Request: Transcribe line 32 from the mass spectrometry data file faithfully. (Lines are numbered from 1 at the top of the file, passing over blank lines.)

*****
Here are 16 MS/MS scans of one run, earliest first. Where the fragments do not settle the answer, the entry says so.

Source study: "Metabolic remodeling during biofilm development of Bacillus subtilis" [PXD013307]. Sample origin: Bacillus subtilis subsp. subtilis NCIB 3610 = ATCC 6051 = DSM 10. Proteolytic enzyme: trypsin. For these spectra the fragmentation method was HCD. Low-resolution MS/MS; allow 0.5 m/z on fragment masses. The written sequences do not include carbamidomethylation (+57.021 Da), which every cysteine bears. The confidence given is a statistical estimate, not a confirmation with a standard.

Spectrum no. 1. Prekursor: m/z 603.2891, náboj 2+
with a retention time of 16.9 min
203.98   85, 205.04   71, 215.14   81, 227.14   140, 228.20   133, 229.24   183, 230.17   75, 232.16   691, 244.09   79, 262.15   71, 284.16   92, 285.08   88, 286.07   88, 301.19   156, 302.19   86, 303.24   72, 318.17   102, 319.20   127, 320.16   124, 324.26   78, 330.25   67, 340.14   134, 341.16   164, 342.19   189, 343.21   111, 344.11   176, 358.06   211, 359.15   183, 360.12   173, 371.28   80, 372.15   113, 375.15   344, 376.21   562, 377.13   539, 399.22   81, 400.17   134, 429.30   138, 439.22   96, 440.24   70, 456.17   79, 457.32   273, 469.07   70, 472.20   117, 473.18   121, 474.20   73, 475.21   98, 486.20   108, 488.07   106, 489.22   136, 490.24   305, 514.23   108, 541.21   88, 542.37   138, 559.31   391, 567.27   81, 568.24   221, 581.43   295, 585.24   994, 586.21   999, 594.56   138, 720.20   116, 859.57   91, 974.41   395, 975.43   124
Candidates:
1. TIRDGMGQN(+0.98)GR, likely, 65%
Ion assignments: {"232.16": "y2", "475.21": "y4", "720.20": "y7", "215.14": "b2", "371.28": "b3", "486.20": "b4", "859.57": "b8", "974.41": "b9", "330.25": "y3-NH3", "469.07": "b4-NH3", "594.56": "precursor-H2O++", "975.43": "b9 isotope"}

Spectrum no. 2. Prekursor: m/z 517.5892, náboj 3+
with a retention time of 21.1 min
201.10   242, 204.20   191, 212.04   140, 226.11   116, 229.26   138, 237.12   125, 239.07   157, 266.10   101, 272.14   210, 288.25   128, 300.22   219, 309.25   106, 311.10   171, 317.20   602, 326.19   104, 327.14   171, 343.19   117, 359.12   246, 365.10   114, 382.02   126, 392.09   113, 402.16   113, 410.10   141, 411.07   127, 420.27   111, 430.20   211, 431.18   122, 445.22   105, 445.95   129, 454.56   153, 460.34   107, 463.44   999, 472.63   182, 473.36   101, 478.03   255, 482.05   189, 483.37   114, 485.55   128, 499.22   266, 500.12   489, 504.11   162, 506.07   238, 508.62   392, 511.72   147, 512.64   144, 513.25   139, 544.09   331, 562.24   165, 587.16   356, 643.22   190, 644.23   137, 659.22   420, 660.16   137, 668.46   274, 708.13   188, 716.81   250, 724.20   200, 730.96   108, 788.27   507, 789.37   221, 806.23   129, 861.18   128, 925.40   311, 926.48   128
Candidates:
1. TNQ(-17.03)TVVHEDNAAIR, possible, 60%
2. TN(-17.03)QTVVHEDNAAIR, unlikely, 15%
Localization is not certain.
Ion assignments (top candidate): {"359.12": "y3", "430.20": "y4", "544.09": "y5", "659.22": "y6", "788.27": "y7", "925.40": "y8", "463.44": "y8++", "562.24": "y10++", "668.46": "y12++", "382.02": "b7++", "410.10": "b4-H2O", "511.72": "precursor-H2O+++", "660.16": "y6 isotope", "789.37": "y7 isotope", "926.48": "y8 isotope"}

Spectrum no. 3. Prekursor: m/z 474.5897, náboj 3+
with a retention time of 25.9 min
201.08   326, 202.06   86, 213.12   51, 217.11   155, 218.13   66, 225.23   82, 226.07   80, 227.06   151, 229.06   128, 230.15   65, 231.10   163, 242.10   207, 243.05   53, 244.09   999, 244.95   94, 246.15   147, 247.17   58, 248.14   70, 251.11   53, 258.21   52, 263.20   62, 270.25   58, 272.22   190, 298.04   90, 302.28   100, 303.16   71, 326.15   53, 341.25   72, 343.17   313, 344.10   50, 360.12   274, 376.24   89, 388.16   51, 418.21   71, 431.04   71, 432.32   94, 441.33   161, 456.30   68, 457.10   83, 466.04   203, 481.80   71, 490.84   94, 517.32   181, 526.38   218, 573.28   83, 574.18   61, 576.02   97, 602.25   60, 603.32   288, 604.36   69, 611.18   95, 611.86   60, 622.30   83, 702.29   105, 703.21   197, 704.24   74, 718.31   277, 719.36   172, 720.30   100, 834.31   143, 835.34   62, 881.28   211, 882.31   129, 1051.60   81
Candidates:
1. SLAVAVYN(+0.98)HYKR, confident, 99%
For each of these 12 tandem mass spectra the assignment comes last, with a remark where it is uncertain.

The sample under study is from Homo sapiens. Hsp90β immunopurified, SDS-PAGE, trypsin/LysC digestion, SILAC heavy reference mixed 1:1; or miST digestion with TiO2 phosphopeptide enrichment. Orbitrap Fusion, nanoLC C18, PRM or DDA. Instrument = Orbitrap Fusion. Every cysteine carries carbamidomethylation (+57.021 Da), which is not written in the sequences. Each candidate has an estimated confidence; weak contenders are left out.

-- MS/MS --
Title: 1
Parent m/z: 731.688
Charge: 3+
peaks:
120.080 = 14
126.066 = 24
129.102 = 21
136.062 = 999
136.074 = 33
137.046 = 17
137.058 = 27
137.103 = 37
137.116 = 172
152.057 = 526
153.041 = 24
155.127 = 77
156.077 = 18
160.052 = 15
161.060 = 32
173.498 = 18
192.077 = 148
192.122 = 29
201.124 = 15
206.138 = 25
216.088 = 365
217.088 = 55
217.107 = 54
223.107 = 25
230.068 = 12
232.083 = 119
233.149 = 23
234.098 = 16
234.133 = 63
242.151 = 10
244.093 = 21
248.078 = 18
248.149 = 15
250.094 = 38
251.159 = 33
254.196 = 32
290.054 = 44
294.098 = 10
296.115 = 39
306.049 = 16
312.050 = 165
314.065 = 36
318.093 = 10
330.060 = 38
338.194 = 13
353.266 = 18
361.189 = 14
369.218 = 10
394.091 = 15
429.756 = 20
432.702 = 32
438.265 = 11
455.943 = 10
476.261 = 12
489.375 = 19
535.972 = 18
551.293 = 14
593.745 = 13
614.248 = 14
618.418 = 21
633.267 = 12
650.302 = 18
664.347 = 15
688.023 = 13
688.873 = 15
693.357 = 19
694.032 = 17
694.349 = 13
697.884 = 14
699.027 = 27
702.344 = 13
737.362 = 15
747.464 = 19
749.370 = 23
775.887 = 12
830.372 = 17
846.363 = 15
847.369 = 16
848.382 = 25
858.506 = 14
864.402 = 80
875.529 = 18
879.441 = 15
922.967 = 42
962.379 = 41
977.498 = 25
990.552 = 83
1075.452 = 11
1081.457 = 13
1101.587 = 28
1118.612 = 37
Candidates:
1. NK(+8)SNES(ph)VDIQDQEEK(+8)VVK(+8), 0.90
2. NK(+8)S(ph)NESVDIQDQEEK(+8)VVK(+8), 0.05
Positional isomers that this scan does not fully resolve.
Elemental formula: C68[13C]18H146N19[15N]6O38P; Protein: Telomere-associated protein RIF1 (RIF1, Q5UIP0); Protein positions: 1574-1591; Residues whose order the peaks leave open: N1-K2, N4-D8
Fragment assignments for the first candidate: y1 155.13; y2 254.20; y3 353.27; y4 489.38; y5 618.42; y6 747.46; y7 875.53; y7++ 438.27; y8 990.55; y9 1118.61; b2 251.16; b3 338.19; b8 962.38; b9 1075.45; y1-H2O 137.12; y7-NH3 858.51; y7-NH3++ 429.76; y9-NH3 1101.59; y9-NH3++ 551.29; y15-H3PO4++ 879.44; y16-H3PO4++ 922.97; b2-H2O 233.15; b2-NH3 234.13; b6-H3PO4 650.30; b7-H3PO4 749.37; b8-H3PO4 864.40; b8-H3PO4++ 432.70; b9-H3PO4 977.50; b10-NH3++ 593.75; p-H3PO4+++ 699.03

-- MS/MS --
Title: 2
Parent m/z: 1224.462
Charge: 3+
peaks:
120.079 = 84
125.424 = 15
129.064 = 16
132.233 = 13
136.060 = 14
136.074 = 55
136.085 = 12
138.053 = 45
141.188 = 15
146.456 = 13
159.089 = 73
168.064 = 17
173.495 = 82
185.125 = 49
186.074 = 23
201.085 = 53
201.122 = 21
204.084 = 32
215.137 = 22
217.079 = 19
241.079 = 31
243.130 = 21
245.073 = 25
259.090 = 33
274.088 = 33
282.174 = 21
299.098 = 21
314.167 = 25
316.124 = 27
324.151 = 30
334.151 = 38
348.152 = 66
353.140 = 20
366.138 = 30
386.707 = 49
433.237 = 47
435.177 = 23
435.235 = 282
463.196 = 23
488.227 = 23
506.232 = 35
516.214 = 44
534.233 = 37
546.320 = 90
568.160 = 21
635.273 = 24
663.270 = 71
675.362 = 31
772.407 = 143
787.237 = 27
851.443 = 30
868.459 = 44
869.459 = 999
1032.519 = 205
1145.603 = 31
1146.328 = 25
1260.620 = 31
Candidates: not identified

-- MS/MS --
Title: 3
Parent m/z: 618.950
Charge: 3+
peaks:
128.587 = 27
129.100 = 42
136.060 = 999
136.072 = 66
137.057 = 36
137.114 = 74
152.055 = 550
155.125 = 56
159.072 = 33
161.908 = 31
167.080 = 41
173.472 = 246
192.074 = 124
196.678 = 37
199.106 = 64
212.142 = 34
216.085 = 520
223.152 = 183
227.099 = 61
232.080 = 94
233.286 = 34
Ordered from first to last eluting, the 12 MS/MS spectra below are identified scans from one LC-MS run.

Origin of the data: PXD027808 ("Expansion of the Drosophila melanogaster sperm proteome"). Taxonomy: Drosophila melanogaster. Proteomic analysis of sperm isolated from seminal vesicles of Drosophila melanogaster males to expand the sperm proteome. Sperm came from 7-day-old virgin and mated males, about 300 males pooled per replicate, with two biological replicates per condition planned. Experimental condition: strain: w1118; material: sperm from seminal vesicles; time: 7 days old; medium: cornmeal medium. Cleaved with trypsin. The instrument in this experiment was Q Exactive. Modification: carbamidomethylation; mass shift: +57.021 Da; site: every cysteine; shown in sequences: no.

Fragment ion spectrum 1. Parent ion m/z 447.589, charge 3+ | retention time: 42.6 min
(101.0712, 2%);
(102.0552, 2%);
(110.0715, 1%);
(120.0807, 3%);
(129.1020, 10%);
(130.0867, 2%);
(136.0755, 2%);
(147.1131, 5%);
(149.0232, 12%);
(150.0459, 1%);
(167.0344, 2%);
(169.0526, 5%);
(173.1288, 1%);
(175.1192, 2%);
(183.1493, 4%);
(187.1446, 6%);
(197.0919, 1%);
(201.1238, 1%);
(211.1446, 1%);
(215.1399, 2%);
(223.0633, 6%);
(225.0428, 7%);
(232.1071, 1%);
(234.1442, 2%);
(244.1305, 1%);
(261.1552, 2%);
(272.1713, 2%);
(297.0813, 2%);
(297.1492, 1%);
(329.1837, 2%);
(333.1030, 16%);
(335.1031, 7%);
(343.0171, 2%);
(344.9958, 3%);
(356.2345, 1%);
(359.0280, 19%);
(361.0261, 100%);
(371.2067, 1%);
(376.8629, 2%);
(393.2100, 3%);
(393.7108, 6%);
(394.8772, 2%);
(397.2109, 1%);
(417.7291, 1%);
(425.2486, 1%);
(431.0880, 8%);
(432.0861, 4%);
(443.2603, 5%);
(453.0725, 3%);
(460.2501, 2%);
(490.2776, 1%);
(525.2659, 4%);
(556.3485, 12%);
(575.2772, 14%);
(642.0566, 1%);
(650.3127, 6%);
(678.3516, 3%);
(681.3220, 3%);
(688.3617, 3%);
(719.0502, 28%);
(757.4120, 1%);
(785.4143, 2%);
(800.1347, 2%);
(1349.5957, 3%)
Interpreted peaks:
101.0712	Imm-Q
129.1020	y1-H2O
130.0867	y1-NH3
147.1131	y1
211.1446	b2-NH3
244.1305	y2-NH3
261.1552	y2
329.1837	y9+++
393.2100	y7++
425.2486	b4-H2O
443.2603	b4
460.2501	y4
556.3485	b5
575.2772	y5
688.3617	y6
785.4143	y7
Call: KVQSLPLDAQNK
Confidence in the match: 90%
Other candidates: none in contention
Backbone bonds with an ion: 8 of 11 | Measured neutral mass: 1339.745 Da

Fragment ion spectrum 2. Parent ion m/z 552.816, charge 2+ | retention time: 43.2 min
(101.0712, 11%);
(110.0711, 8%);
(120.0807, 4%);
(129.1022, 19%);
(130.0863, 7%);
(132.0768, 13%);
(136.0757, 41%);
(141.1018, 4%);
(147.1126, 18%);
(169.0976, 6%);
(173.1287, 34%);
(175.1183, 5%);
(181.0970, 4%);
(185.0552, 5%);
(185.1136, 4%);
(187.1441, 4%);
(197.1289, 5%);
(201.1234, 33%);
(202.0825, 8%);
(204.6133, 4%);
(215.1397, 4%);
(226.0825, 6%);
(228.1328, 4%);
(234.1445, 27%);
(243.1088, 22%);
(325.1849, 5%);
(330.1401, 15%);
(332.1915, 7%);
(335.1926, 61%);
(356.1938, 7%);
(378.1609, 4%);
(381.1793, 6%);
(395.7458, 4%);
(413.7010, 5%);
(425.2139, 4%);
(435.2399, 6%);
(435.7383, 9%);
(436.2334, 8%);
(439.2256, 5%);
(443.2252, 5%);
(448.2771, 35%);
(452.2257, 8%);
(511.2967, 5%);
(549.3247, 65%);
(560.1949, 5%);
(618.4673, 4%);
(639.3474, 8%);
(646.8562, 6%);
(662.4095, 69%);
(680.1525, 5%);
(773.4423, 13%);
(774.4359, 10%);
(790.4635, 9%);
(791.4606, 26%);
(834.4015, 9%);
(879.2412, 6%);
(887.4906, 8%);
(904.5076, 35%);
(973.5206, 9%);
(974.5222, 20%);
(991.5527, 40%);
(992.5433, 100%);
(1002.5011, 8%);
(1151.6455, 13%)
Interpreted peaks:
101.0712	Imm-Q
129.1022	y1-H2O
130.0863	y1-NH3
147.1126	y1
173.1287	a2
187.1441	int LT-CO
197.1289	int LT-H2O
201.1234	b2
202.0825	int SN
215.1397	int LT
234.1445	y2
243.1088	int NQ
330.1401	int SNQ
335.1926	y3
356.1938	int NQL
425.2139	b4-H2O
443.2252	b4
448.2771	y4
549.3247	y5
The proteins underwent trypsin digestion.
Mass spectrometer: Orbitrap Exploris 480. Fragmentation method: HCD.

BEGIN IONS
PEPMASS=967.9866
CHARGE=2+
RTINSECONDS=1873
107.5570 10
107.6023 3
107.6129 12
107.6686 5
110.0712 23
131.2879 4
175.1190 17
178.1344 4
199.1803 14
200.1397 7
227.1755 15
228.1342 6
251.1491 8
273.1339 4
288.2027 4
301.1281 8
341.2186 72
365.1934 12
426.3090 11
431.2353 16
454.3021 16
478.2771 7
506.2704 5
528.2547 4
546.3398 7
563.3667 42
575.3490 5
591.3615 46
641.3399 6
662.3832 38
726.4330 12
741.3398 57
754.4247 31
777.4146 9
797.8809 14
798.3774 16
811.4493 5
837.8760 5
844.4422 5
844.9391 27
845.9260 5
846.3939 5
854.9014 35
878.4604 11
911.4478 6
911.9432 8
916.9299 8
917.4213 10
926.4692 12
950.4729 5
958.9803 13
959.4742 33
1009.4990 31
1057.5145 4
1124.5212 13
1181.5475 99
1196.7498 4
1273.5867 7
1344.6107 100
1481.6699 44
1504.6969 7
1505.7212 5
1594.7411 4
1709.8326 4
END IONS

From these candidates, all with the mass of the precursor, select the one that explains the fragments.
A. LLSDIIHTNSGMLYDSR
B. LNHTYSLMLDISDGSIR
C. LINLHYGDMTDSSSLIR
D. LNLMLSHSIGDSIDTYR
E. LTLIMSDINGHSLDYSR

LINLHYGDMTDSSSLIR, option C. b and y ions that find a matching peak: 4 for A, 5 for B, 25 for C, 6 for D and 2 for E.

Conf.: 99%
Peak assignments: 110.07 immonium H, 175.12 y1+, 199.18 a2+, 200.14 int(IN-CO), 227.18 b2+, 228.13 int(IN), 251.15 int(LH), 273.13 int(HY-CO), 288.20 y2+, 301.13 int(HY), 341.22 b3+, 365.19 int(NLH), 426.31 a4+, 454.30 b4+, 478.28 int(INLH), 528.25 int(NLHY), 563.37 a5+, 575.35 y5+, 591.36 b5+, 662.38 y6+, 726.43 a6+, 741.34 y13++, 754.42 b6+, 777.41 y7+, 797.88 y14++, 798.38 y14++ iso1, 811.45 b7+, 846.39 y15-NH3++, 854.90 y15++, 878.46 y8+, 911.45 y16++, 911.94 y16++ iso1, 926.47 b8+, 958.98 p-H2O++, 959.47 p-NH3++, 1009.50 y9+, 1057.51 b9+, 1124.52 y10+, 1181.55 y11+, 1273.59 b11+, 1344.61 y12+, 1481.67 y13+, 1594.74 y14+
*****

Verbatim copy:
136.062 = 999